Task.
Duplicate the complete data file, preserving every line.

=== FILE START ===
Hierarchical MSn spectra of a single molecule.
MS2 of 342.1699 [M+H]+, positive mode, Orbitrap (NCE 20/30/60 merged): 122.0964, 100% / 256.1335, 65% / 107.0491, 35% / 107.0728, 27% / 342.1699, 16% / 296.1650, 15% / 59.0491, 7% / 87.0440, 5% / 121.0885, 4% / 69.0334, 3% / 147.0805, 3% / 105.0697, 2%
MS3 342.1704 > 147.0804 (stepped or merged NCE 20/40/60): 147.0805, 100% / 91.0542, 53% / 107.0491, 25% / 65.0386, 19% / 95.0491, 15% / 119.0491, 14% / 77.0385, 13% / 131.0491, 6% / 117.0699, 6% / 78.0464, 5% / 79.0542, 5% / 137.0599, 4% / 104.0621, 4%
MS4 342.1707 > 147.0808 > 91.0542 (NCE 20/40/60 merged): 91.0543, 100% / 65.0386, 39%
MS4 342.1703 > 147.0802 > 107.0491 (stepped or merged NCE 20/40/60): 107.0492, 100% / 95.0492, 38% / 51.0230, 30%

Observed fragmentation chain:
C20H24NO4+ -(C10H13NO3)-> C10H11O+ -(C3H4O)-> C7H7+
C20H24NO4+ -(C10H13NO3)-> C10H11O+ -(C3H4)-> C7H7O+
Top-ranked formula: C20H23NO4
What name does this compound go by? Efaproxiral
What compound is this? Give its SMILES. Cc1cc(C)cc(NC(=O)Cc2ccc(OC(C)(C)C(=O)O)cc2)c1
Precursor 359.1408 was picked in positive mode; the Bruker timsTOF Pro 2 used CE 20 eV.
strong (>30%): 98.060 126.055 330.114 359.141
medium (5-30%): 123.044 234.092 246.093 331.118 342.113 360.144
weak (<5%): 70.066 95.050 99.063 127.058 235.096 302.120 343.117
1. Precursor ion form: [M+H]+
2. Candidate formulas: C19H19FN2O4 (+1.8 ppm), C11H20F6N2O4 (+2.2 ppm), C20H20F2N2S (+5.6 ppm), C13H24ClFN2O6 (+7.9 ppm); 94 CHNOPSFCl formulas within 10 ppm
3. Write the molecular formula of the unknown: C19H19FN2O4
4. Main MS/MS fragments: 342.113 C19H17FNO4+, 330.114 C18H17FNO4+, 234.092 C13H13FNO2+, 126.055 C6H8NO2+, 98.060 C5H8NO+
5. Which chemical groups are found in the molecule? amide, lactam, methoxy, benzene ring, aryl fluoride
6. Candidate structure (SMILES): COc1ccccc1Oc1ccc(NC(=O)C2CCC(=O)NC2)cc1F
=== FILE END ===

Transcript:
Hierarchical MSn spectra of a single molecule.
MS2 of 342.1699 [M+H]+, positive mode, Orbitrap (NCE 20/30/60 merged): 122.0964, 100% / 256.1335, 65% / 107.0491, 35% / 107.0728, 27% / 342.1699, 16% / 296.1650, 15% / 59.0491, 7% / 87.0440, 5% / 121.0885, 4% / 69.0334, 3% / 147.0805, 3% / 105.0697, 2%
MS3 342.1704 > 147.0804 (stepped or merged NCE 20/40/60): 147.0805, 100% / 91.0542, 53% / 107.0491, 25% / 65.0386, 19% / 95.0491, 15% / 119.0491, 14% / 77.0385, 13% / 131.0491, 6% / 117.0699, 6% / 78.0464, 5% / 79.0542, 5% / 137.0599, 4% / 104.0621, 4%
MS4 342.1707 > 147.0808 > 91.0542 (NCE 20/40/60 merged): 91.0543, 100% / 65.0386, 39%
MS4 342.1703 > 147.0802 > 107.0491 (stepped or merged NCE 20/40/60): 107.0492, 100% / 95.0492, 38% / 51.0230, 30%

Observed fragmentation chain:
C20H24NO4+ -(C10H13NO3)-> C10H11O+ -(C3H4O)-> C7H7+
C20H24NO4+ -(C10H13NO3)-> C10H11O+ -(C3H4)-> C7H7O+
Top-ranked formula: C20H23NO4
What name does this compound go by? Efaproxiral
What compound is this? Give its SMILES. Cc1cc(C)cc(NC(=O)Cc2ccc(OC(C)(C)C(=O)O)cc2)c1
Precursor 359.1408 was picked in positive mode; the Bruker timsTOF Pro 2 used CE 20 eV.
strong (>30%): 98.060 126.055 330.114 359.141
medium (5-30%): 123.044 234.092 246.093 331.118 342.113 360.144
weak (<5%): 70.066 95.050 99.063 127.058 235.096 302.120 343.117
1. Precursor ion form: [M+H]+
2. Candidate formulas: C19H19FN2O4 (+1.8 ppm), C11H20F6N2O4 (+2.2 ppm), C20H20F2N2S (+5.6 ppm), C13H24ClFN2O6 (+7.9 ppm); 94 CHNOPSFCl formulas within 10 ppm
3. Write the molecular formula of the unknown: C19H19FN2O4
4. Main MS/MS fragments: 342.113 C19H17FNO4+, 330.114 C18H17FNO4+, 234.092 C13H13FNO2+, 126.055 C6H8NO2+, 98.060 C5H8NO+
5. Which chemical groups are found in the molecule? amide, lactam, methoxy, benzene ring, aryl fluoride
6. Candidate structure (SMILES): COc1ccccc1Oc1ccc(NC(=O)C2CCC(=O)NC2)cc1F